Since last summer, more than 14,000 migrants, primarily from South and Central America, have arrived in Chicago. Republican Texas Gov. Greg Abbott has bused more than 11,000 migrants and asylum seekers to Chicago. The rapid growth of migrants in the city is outpacing the city’s ability to house and care for them, according to Mayor Brandon Johnson. 

To accommodate the new arrivals, Johnson has opened 16 new shelters since his inauguration in May. While placing migrants in shelters and police stations, Johnson and his predecessor, Mayor Lori Lightfoot, have repeatedly advocated for more financial support from President Joe Biden to address the rising costs of caring for migrants arriving in Chicago. 

City leaders anticipate spending $255 million to shelter and care for new arrivals by year’s end.

The Johnson administration wants to relocate migrants from police stations to base camps before winter. On Sept. 12, the city awarded a $29 million contract to GardaWorld Federal Services, a private security company to build large tents for migrants. The decision raised concerns from human rights advocates due to the company’s mistreatment of migrants in other states and in Canada.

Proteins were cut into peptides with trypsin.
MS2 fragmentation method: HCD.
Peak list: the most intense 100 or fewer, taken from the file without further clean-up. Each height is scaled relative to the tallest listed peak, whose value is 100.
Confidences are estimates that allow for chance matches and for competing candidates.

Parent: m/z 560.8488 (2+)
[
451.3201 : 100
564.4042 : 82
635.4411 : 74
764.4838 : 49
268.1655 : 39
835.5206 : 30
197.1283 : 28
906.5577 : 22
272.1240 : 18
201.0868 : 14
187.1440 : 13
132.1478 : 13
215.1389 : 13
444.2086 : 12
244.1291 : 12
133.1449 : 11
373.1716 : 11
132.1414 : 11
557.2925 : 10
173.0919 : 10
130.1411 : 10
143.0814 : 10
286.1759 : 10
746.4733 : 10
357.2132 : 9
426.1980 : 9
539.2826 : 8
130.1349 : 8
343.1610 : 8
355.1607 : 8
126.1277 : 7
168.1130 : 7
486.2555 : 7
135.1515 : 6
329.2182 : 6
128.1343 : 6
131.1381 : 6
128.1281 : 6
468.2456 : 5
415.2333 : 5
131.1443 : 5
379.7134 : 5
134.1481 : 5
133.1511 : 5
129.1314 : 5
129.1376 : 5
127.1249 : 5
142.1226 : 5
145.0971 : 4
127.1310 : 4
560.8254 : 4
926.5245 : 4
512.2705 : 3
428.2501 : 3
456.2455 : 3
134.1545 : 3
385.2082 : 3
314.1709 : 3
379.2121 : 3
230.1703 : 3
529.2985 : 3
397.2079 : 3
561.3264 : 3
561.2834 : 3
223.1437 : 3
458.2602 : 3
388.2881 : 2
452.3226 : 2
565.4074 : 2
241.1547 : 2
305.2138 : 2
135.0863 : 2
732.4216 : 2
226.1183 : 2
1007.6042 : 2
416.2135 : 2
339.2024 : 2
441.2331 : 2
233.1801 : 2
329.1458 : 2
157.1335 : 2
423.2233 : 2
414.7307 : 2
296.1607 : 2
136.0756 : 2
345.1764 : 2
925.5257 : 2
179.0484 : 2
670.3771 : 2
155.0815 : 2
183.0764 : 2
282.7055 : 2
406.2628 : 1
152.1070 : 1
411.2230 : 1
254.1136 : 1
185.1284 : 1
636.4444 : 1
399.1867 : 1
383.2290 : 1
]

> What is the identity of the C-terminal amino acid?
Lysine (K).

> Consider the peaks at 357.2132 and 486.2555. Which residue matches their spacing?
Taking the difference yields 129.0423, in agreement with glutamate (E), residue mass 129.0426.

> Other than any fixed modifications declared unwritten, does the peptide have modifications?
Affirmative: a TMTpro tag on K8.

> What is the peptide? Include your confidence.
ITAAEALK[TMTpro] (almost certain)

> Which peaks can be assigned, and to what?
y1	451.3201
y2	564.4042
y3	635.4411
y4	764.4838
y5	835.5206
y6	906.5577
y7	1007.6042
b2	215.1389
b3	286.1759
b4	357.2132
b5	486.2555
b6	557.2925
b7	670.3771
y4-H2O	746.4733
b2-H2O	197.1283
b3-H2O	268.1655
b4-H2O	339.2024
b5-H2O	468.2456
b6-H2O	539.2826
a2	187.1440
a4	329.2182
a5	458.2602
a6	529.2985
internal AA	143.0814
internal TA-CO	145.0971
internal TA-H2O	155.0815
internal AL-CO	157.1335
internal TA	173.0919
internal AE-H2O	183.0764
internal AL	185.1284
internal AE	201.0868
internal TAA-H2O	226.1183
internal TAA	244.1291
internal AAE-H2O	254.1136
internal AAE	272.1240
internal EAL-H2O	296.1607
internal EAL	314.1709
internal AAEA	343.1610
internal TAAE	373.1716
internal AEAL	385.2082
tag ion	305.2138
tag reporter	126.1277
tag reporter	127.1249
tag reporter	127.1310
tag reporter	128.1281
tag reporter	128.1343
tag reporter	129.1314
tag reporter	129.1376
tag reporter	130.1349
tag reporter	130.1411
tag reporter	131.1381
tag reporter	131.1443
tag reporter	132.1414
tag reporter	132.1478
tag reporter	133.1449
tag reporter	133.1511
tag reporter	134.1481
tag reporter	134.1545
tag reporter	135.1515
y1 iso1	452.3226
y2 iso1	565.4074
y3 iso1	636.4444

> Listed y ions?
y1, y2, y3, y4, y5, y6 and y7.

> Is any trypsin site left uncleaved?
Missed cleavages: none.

On Sept. 20, the Biden administration extended temporary protected status to Venezuelan migrants, enabling them to obtain legal documents for living and working in the U.S. without fear of deportation.

Now that the city is a year into housing migrants, more questions continue to emerge, such as where the money is coming from to care for new arrivals and why the city won’t consider alternate spaces such as vacant Chicago Public Schools (CPS) to house migrants.